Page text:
The company career page is a great place to create a community for all of the organization’s talent needs. Recruiters should invite and engage current, past and retired employees, recruiters, HR professionals and job candidates. Recruiters can also start groups on LinkedIn or Facebook, or they can use their recruitment software to create an internal network.
These are the people who know the culture and have some sort of investment in the success of the company. Encourage them to share listings and information about the company to those in their own network that they feel would be interested, or be a great fit for the organization. Engagement, education, calls-to-action and gratitude are going to be huge part of this endeavor. Recruiters need to build give and take communities. Requesting one-sided efforts will cause the community to fade out quickly. Kes Thygese, co-founder at RolePoint, a social recruiting suite, said to Mashable:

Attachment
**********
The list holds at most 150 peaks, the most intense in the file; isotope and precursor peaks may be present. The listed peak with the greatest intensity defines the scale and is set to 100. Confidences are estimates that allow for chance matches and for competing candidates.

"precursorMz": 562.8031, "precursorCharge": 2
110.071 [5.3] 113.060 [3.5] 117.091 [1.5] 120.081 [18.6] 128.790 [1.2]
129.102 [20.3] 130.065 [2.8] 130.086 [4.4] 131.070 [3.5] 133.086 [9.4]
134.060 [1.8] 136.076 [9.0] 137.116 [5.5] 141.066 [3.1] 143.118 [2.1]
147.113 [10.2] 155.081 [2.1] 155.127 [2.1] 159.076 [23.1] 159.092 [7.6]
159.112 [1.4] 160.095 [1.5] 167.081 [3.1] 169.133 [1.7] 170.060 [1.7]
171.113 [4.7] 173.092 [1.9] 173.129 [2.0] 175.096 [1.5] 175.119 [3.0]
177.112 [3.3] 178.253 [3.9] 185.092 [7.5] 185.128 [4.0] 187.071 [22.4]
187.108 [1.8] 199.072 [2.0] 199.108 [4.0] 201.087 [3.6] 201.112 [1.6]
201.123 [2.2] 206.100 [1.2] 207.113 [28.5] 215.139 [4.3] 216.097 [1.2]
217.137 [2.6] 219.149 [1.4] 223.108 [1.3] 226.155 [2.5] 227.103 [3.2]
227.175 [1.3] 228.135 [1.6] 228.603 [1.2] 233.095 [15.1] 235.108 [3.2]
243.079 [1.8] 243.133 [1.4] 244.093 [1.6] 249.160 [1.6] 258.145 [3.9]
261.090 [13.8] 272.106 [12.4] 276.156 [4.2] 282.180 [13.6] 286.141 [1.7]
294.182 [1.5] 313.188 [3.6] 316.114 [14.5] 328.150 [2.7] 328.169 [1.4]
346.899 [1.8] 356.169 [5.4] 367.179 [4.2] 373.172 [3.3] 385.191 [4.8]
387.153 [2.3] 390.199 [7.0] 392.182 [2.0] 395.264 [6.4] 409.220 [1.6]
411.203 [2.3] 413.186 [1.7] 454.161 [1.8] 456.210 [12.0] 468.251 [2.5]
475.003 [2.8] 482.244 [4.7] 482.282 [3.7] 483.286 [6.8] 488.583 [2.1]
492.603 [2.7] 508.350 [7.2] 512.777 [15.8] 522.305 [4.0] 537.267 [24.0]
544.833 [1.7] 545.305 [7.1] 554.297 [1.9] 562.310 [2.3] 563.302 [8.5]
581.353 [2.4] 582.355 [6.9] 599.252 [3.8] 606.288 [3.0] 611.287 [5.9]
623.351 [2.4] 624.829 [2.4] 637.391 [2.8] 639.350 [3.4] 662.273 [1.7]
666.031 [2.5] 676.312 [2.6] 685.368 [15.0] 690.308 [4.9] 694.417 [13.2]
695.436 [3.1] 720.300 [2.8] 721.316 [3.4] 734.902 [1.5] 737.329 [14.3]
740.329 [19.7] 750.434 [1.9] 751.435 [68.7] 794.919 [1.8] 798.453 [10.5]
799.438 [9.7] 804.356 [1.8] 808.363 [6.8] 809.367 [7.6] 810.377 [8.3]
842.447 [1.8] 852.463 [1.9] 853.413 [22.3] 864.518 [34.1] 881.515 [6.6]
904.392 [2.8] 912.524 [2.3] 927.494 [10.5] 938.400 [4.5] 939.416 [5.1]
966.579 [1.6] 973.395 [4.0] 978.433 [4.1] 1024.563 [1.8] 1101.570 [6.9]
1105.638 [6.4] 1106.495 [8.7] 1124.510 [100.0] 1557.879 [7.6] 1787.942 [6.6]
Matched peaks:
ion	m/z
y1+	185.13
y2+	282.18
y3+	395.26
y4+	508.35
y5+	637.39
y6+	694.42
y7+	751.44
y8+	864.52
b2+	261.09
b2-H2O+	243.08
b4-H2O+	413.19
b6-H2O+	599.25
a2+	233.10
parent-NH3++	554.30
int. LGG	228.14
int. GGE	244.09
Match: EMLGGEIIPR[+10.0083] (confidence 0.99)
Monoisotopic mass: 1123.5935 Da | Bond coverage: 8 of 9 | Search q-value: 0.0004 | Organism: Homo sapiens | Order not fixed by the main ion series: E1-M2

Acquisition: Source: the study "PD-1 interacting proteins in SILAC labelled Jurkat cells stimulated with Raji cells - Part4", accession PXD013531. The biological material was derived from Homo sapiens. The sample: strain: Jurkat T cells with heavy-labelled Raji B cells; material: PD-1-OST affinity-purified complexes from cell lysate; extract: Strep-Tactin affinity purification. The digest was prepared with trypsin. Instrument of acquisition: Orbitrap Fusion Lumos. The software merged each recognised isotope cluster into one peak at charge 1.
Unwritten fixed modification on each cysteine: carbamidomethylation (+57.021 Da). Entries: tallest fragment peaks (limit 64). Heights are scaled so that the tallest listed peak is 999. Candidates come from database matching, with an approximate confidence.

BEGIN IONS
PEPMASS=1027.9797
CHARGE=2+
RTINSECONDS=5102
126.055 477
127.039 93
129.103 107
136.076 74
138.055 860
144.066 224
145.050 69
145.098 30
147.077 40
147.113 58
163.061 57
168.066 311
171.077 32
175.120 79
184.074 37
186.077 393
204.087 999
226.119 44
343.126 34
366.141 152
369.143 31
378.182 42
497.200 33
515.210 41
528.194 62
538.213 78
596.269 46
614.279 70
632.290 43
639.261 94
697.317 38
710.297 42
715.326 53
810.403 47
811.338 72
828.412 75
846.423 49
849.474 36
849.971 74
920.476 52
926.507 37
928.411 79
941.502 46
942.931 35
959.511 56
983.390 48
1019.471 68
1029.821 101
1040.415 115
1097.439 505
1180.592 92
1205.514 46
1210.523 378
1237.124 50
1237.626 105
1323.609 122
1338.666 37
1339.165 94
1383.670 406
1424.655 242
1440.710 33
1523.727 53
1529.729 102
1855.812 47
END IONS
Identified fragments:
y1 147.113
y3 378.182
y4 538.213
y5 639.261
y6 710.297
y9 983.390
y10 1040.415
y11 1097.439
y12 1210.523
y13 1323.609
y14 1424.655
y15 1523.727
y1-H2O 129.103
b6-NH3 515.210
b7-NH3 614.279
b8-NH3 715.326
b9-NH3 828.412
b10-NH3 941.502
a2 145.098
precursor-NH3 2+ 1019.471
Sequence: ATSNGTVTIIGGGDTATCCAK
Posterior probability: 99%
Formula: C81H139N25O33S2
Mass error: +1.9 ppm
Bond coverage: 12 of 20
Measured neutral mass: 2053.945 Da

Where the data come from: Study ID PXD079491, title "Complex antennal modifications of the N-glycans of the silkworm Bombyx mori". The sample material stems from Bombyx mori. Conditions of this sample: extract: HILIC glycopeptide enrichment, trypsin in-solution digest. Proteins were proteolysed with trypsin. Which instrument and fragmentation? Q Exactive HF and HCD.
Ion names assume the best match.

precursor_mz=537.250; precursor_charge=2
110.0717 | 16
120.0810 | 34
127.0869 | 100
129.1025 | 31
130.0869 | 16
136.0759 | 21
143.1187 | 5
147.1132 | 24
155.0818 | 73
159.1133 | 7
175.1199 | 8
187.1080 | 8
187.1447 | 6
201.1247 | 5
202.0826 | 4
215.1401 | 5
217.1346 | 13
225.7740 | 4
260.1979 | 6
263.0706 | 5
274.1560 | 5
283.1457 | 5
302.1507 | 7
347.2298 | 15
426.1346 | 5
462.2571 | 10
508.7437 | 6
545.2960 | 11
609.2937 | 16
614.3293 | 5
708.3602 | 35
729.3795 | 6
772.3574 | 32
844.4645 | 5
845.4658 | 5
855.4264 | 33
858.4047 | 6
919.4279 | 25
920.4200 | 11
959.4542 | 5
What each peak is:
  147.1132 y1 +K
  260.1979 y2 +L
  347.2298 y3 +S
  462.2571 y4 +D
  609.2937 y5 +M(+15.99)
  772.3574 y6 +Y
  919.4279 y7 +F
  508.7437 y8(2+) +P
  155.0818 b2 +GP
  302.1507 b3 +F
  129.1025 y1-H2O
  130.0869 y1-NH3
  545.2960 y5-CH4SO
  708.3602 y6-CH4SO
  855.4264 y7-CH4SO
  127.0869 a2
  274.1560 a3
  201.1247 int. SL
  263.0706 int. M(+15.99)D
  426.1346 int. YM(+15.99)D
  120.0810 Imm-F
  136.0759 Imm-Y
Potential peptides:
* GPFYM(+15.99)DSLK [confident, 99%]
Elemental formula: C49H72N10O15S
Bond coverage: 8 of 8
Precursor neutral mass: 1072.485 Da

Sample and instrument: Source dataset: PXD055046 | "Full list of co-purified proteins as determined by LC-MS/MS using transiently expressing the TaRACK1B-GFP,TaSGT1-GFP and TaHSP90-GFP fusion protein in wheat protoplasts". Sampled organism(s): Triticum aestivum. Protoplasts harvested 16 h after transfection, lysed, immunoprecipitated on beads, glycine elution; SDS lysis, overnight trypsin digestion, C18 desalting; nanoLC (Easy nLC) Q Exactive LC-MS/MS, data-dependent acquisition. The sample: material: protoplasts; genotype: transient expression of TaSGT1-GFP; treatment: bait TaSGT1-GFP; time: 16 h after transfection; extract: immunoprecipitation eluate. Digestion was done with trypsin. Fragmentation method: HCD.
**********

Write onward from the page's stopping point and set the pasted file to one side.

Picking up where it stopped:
“Your talent will want exclusive, behind-the-scenes information about your organization, spotlighting employees and company culture. Send updates via an e-newsletter, or provide information on career advancement in the form of blog posts, webinars, videos, or other shareable online content. Hold contests or invite members to contribute opinions on certain topics and compile quotes into a blog post. Connecting on social media sites is also a great way to keep talent communities engaged.”
7) Social media is also a powerful and cost-effective way to foster your talent pools.
Social media networks like Facebook, Twitter and LinkedIn have proven to be fantastic mediums to target candidates, engage them and inform them of opportunities. 92% of companies use social media networks for recruitment purposes, and the effects of social recruitment have proven to be beneficial. 42% of those companies say that the quality of its candidates have improved from using social recruiting techniques. These outlets are also very useful in getting the brand and culture in front of candidates, peeking interest and therefore forming talent pools. Dominique Rodgers from Reputation Capital Media said: